The next phase of Achaemenid expansion resulted in the conquest of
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Mesopotamia. We have already referred to the decline of the New Babylonian Empire under the successors of Nebuchadnezzar II. Nabonidus (556-539 BC) was the reigning Babylonian king at the time of Cyrus. Babylon was invaded and captured by Cyrus in 539 BC. This was a major event in the history of ancient West Asia and is mentioned in many contemporary records including the Old Testament and a cuneiform inscription dating back to the time of Nabonidus (called the ‘Nabonidus Chronicle’). Cyrus allowed the Jews who had been deported to Babylon by Nebuchadnezzar II to return to their homeland. This might have been related to his policy to create a friendly buffer between Egypt and the Achaemenid possessions in Syria-Palestine. Nevertheless his action earned him the reputation of being a just and tolerant ruler. Cyrus pursued a liberal policy with regard to the religious and cultural traditions of many of the people he conquered. Apart from facilitating the return of the Jews, he showed respect for Babylonian traditions. Contemporary Greek writers also speak favourably of him. Cyrus seems to have been generally held in high esteem in antiquity.

With the victory over Babylon, all of Mesopotamia as well as Babylonian territories in Syria-Palestine were incorporated within the Achaemenid empire. This completed the shift in political gravity in West Asia from Mesopotamia to Iran, a process which had started under the Medes. We do not possess much information about Achaemenid expansion in the east under Cyrus. It is likely that Bactria (Bakhtrish) was added to the empire and that by the time Cyrus died Achaemenid rule extended to the Hindukush mountains.

11.2.2 Cambyses

Cyrus died in 529 BC while on a military expedition. He was succeeded by his son Cambyses (Kambujiya), 529-522 BC. Not much is known about the brief reign of Cambyses, except that he was mainly preoccupied with campaigns in Egypt. Under Cambyses Egypt was added to the Achaemenid empire. He invaded Egypt c. 525 and quickly defeated the Egyptian ruler Psamtek III, who belonged to the XXVIth Dynasty of Egypt, also called the Saite dynasty after Sais which was the place of origin of the dynasty. The Saite dynasty was already on the verge of collapse due to internal problems. This might account for the ease with which Cambyses conquered Egypt.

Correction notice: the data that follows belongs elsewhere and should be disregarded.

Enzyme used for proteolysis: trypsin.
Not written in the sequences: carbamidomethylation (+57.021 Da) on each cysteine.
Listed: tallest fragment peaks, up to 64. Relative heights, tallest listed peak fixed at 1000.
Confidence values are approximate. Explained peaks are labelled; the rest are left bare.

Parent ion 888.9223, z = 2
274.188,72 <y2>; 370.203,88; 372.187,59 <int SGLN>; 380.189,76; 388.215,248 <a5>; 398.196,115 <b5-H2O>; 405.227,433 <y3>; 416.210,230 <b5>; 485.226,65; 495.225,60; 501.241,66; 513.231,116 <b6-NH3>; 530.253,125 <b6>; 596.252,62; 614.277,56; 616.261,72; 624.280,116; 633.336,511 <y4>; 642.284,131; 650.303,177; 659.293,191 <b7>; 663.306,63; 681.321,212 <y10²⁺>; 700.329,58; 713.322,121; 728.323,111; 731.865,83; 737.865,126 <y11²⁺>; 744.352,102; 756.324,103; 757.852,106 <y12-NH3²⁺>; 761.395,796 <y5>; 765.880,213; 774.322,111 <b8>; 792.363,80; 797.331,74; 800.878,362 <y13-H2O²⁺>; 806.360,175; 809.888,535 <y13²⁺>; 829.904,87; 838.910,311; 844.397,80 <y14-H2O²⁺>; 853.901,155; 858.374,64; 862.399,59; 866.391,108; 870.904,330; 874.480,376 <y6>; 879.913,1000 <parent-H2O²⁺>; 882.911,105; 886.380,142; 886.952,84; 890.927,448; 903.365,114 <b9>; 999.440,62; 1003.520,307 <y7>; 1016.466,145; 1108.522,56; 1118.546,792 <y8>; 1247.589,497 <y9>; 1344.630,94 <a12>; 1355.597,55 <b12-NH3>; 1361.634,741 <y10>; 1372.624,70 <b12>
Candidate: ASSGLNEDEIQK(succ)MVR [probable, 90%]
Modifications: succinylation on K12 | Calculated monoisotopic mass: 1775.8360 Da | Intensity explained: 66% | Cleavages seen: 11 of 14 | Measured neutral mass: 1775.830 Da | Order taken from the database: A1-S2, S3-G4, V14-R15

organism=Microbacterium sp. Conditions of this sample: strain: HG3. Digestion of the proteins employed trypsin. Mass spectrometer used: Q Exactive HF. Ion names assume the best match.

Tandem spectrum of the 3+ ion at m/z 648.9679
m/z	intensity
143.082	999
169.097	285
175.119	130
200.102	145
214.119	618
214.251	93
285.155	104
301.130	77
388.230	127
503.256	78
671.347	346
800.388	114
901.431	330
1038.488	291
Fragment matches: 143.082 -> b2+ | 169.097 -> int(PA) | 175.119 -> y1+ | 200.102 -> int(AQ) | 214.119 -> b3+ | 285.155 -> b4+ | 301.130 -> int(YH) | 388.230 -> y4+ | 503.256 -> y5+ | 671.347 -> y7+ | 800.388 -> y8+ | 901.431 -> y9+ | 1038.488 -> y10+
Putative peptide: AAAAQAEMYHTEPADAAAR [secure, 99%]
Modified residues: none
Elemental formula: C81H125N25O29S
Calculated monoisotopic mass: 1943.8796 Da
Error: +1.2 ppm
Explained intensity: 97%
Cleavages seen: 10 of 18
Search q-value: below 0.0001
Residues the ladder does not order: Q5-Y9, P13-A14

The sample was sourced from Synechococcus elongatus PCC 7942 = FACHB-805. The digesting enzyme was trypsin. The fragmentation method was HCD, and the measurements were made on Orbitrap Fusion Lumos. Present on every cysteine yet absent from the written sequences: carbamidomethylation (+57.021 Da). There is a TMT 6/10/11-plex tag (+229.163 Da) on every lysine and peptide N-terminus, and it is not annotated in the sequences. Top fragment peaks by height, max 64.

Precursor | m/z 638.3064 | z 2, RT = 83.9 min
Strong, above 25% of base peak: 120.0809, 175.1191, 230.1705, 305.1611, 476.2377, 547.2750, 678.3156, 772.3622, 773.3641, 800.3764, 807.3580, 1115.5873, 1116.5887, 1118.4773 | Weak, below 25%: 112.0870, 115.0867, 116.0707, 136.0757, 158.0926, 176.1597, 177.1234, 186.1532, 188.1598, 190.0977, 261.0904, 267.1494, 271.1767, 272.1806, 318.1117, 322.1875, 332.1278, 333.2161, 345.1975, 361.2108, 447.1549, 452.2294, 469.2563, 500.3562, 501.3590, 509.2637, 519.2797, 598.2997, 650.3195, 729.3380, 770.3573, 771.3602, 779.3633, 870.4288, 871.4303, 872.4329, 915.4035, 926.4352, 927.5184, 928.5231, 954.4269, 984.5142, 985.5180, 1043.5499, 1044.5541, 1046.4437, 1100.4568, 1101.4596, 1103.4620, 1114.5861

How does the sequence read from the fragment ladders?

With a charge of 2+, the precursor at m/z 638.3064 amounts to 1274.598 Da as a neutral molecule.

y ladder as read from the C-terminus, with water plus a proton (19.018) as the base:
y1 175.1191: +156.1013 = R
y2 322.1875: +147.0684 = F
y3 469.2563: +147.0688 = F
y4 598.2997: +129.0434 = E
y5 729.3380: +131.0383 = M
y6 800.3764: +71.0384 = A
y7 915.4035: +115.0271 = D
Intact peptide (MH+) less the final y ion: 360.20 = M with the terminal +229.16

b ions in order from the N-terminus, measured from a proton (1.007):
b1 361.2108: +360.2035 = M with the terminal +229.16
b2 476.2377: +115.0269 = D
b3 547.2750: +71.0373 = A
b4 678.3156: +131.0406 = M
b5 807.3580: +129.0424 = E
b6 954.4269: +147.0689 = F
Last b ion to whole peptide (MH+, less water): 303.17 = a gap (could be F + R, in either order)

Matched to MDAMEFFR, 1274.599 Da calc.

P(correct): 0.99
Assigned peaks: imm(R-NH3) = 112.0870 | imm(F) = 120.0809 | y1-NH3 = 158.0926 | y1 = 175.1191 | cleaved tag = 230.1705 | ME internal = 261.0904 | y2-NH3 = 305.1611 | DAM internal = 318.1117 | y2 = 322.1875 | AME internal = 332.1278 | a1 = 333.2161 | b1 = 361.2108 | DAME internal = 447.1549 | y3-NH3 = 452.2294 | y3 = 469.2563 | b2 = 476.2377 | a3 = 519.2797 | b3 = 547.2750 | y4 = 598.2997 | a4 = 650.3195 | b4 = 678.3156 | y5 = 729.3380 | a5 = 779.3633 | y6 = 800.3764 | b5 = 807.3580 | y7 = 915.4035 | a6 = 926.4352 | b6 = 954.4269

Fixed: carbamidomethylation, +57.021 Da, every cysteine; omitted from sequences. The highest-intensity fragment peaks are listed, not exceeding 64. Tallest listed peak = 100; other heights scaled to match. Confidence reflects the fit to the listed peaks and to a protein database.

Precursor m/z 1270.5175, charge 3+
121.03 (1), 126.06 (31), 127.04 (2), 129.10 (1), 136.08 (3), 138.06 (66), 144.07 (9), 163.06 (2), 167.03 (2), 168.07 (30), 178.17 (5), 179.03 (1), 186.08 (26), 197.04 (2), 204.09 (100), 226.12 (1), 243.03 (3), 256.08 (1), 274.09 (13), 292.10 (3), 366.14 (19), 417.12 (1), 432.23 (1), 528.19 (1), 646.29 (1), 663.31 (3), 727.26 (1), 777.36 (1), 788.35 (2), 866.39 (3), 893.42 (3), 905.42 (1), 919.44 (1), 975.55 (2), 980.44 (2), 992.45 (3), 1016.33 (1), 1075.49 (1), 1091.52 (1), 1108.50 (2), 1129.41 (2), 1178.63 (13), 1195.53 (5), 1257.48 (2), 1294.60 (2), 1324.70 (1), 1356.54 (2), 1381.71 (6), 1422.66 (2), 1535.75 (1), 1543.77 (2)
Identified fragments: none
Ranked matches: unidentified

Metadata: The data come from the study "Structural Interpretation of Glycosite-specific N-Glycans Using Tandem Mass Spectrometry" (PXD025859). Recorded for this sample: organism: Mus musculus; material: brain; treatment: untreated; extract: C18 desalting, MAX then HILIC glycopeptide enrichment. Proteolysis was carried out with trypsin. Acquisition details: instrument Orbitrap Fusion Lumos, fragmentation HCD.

Later Greek accounts of Cambyses are highly prejudiced. They portray him as a mad and tyrannical ruler who had no respect for Egyptian traditions. This is not confirmed by the Egyptian evidence that has come to light in the past few decades. Cambyses took over the throne as a traditional Egyptian ruler and adopted the symbols associated with the pharaohs in order to legitimize his authority. Persian rule over Egypt lasted for nearly two centuries, i.e. till Alexander the Great’s conquest. In the context of Egyptian history the Achaemenids are designated as the XXVIIth Dynasty, indicating an element of continuity from the Saite to the Persian period.

Cambyses is supposed to have undertaken a series of military expeditions into some of the areas surrounding Egypt proper. Most of these expeditions seem to have ended disastrously. These setbacks undermined his position in Iran itself. The last days of Cambyses are shrouded in mystery but the available evidence indicates that he was faced with revolts in his homeland. The long absence of the king from Iran and reports of his military failures must have

encouraged these revolts. Cambyses died in 522 BC while still in the midst of dealing with the upheaval. The events following his death are even more confusing. This confusion is largely due to the fact that soon after the death of Cambyses a different branch of the Achaemenids usurped power. The political crisis in the Achaemenid state towards the end of Cambyses’s reign facilitated this development. It is hardly surprising that in this situation different versions of what actually happened were put forward.

According to one version a person by the name of Gaumata declared himself as king. Gaumata is said to have claimed that actually he was Smerdis (Bardiya), the younger brother of Cambyses. A group of nobles then killed the fake Smerdis (i.e. Gaumata). This version holds that Smerdis had already been killed by Cambyses much earlier and that Gaumata was impersonating Smerdis. Another version states that Cambyses was succeeded by Smerdis, who had not been killed, and that it was the real Smerdis who was overthrown. In any case it is clear that there was a conspiracy by some of the prominent Achaemenid officials (referred to in contemporary records as the conspiracy of ‘seven’ nobles). The leader of this conspiracy was Darius I (Darayavaus). The coup was successful and Darius I became the ruler of the Achaemenid empire in
522 BC.

11.2.3 Darius I

Darius I (522-486 BC) was the son of Hystaspes (Vishtaspa), who was a leading Persian official, probably a provincial governor. Hystaspes was descended from a collateral branch of the Achaemenids. It was this branch which ruled from 522 BC onwards. Darius I was the most outstanding of the Achaemenid rulers. Under him the extensive territories acquired by Cyrus and Cambyses were systematically organized to create a stable empire. Till about 519 BC Darius was engaged in restoring order and reasserting Achaemenid authority in regions which were in rebellion. It may be mentioned here that after the death of Cambyses the Medes had attempted to break away from the Persian empire and Gaumata/Smerdis had the support of the old Median aristocracy of Ecbatana. Within a year of occupying the throne Darius had put down the Median revolt.